Wednesday, January 26, 2011

Number seven

So, this is an empty bottle of Arizona iced tea (sorry, the home page is Flash. I really wish people wouldn't have their home page in flash.) I bought three of them, and this is the last. This isn't a returnable bottle. Iced tea has no carbonation, so no deposit/return is required. That's the way it is. But it is plastic, and therefore can be recycled. So, i flipped the bottle over to discover a number 7 in the triangle. It's very hard to see. I tried, but could not get a photo of it. The camera refused to focus on it. There's not much contrast. The raised triangle and number are not raised very high and the plastic is translucent, so even lighting it from a slant angle produced no defined shadows to help in reading it. All this to say, it's not very easy to read.

In truth, if i'd known that it was number seven, i would not have bought it. There are two reasons. From a convenience point of view, my curb side recycling only accepts number 1 plastic and number 2 plastic. So, i must go quite a ways out of my way to recycle number 7 plastic. But the other reason is more interesting. Number 7 plastic has a rather perverse history. The material was originally an attempt at making artificial female hormones, like estrogen. It has been said that you should not refill plastic water bottles because it's unsafe. IMO, if it is unsafe to refill, then it's unsafe to use for food in the first place. I'd like to see the material banned, certainly for food, but probably for everything. After all, if the material makes it to landfill, then it's likely to leach stuff we'd rather not have leached into the environment. Short of banning it, it'd be real nice if Arizona, and other companies would simply stop using it. After all, the stuff is potentially nasty, and what company needs to have a public relations issue on their hands. And if a company like Arizona doesn't do their own local bottling, then they should put the ban into their contracts with their bottling partners.

I'm not particularly worried about the effects of estrogen-like compounds in my own body. I'm an adult. But my kid's development could be affected. What, if any, long term research has been done? Leave a comment if you know anything.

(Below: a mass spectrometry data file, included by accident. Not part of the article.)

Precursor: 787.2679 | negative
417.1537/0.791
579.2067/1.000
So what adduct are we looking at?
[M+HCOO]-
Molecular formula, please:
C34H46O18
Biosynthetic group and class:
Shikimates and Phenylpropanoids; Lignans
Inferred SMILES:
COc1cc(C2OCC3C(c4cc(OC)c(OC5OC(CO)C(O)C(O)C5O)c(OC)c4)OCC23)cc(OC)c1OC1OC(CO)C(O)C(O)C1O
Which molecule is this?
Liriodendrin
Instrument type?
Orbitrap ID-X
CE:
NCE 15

DQKennard said...

The problem of course is that plastic "7" is basically "other", so *some* have the nasty substance (BPA) (nastier than the average nasty plastic). I poked about a bit, and found on their website faq page at the following:

On behalf of Graham Packaging Company we want to make it clear that the 128oz polypropylene plastic bottles that we supply to Arizona Iced Tea do not contain the chemical Bisphenol-A (BPA). Graham sells Arizona Iced Tea 128oz polypropylene plastic bottles that are marked with the Resin Identification Codes (RIC) “5” and the “7” on the base of the bottle to enable material identification and separation during the post-consumer recycling process. Graham has marked this bottle with the RIC “5” to indicate that our 128oz polypropylene plastic bottles are compatible for recycling in the polypropylene stream. Additionally, as recommended in the voluntary guidelines published by the Society of the Plastics Industry (SPI), the Graham 128oz polypropylene bottles are also marked with the RIC “7” because the bottle is made of multi layered materials, predominantly polypropylene and one layer being an oxygen barrier material for maintaining the quality of the beverage.

So, there it is. Apparently you're safe from that particular compound from this source. Interestingly, two of the common sources for contact with BPA are the protective lining on some beverage cans (so avoiding plastic isn't the solution), and some thermal printing papers used in cash registers. Shopping may make your estrogen levels increase?

AliciaMNC said...

Interesting! I was going to point out that baby bottles are plastic #7 too (which is true), but I too did some poking around and learned that #7 plastic covers everything that ISN'T 1-6, like the "etcetera" of plastics. Baby bottles in particular have that "BPA-Free" labeling, as do many other objects. Always wondered what that meant, but not enoug to seek it out heh.. Good to know!

Stephen said...

That's a little better. It safer, but where it isn't is probably harder to track down. It's still not the #1 or #2 that my curbside takes.

Stephen said...

A recent study (wish i could find the link again) showed estrogen-like chemicals leaking out of all sorts of plastics, even when no BPA is present. If the container is cut up, heated, washed, etc., apparently this stuff comes out, and is detectable in some 70% of cases. It's nearly impossible for the consumer to find the good ones. However, this sort of testing should eventually lead to safer plastics.

However, the claim that one should simply stop reusing plastic containers is absurd, IMO. One should stop using plastic containers entirely, until this all settles out.

So, for example, i drink water using a stainless steel mug now. It has the feature that it's insulating, and if i fill it up with ice at home, the ice is usually gone by the end of the day, but my water is still cold.